How we pay for innovation is a question prompted, in part, by the beleaguered state of the venture capital industry. Over the long term, it’s the system that’s most often gotten the economic incentives right. Consider that although fewer than two of every 1,000 new American businesses are venture backed, these account for 11 percent of public companies and 6 percent of U.S. employment, according to Harvard Business School professor Josh Lerner. (Many of those companies, although not all, have succeeded because they’ve brought new technology to market.)

Yet losses since the dot-com boom in the late 1990s have taken a toll. In August, the nation’s largest public pension fund, the California Public Employees Retirement System, said it would basically stop investing with the state’s venture funds, citing returns of 0.0 percent over a decade.

The crisis has partly to do with the size of venture funds—$1 billion isn’t uncommon. That means they need big money plays at a time when entrepreneurs are headed on exactly the opposite course. On the Web, it’s never been cheaper to start a company. You can outsource software development, rent a thousand servers, and order hardware designs from China. That is significant because company founders can often get the money they need from seed accelerators, angel investors, or Internet-based funding mechanisms such as Kickstarter.

“We’re in a period of incredible change in how you fund innovation, especially entrepreneurial innovation,” says Ethan Mollick, a professor of management science at the Wharton School. He sees what’s happening as a kind of democratization—the bets are getting smaller, but also more spread out and numerous. He thinks this could be a good thing. “One of the ways we get more innovation is by taking more draws,” he says.

In an example of the changes ahead, Mollick cites plans by the U.S. Securities and Exchange Commission to allow “crowdfunding”—it will let companies raise $1 million or so directly from the public, every year, over the Internet. (This activity had previously been outlawed as a hazard to gullible investors.) Crowdfunding may lead to a major upset in the way inventions get financed, especially those with popular appeal and modest funding requirements, like new gadget designs.

[div class=attrib]Read the entire article after the jump.[end-div]

[div class=attrib]Image courtesy of Louisiana Department of Education.[end-div]

The Power of Lists

Where would you be without lists? Surely your life would be much less organized were it not for the shopping list, gift list, re-gifting list, reading list, items to fix list, resolutions list, medications list, vacation list, work action items list, spouse to-do list, movies to see list, greeting card list, gift wish list, allergies list, school supplies list, and of course the places to visit before you die list. The lists just go on an on.

[div class=attrib]From the New York Times:[end-div]

WITH school starting and vacations ending, this is the month, the season of the list. But face it. We’re living in the era of the list, maybe even its golden age. The Web click has led to the wholesale repackaging of information into lists, which can be complex and wonderful pieces of information architecture. Our technology has imperceptibly infected us with “list thinking.”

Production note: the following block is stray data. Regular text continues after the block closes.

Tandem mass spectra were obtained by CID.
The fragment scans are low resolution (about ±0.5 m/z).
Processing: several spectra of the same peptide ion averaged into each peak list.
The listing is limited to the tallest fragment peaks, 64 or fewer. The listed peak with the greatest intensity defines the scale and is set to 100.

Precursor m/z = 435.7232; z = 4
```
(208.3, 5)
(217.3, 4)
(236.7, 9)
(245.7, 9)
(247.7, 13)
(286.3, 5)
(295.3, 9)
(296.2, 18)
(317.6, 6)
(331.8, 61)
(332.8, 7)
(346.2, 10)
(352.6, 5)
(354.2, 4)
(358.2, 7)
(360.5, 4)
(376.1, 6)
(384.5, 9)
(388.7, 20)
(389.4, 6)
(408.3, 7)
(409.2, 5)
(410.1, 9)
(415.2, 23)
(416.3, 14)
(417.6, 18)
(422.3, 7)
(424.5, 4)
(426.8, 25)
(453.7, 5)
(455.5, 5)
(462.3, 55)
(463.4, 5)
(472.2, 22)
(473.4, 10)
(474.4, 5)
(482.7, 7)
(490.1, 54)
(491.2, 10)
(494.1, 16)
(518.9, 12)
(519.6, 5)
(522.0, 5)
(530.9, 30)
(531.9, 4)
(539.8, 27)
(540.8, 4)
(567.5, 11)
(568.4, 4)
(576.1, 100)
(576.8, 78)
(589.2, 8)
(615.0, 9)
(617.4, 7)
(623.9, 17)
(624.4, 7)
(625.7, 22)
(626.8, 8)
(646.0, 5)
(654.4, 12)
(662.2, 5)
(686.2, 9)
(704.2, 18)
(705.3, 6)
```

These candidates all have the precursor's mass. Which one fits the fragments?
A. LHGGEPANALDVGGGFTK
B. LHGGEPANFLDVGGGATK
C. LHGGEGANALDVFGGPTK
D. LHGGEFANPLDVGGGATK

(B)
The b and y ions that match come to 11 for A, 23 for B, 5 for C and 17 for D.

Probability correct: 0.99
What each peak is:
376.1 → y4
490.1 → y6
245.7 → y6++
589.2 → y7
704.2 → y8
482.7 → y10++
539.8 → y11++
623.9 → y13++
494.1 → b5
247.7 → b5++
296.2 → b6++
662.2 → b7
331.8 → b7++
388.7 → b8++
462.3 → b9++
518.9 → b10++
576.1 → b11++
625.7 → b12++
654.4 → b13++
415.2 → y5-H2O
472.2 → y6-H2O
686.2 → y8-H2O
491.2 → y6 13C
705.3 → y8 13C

Lists are the simplest way to organize information. They are also a symptom of our short attention spans.

The crudest of online lists are galaxies of buttons, replacing real stories. “Listicles,” you might say. They are just one step beyond magazine cover lines like “37 Ways to Drive Your Man Wild in Bed.” Bucket lists have produced competitive list making online. Like competitive birders, people check off books read or travel destinations visited.

But lists can also tell a story. Even the humble shopping list says something about the shopper — and the Netflix queue, a “smart list” built on experience and suggestion algorithms, says much about the subscriber.

Lists can reveal personal dramas. An exhibit of lists at the Morgan Library and Museum showed a passive-aggressive Picasso omitting his bosom buddy, Georges Braque, from a list of recommended artists.

We’ve come a long way from the primitive best-seller lists and hit parade lists, “crowd sourced,” if you will, from sales. We all have our “to-do” lists, and there is a modern, sophisticated form of the list that is as serious as the “best of…” list is frivolous. That is the checklist.

The surgeon Atul Gawande, in his book “The Checklist Manifesto,” explains the utility of the list in assuring orderly procedures and removing error. For all that society has accomplished in such fields as medicine and aviation, he argues, the know-how is often unmanageable — without a checklist.

A 70-page checklist put together by James Lovell, the commander of Apollo 13, helped him navigate the spacecraft back to Earth after an oxygen tank exploded. Capt. Chesley B. Sullenberger safely ditched his Airbus A-320 in the Hudson River after consulting the “engine out” checklist, which advised “Land ASAP” if the engines fail to restart.

At a local fast-food joint, I see checklists for cleanliness, one list for the front of the store and one for restrooms — a set of inspections and cleanups to be done every 30 minutes. The list is mapped on photo views, with numbers of the tasks over the areas in question. A checklist is a kind of story or narrative and has a long history in literature. The heroic list or catalog is a feature of epic poetry, from Homer to Milton. There is the famed catalog of ships and heroes in “The Iliad.”

Homer’s ships are also echoed in a list in Lewis Carroll’s “The Walrus and the Carpenter”: “‘The time has come,’ the walrus said, ‘to talk of many things: Of shoes — and ships — and sealing-wax — of cabbages — and kings.’” This is the prototype of the surrealist list.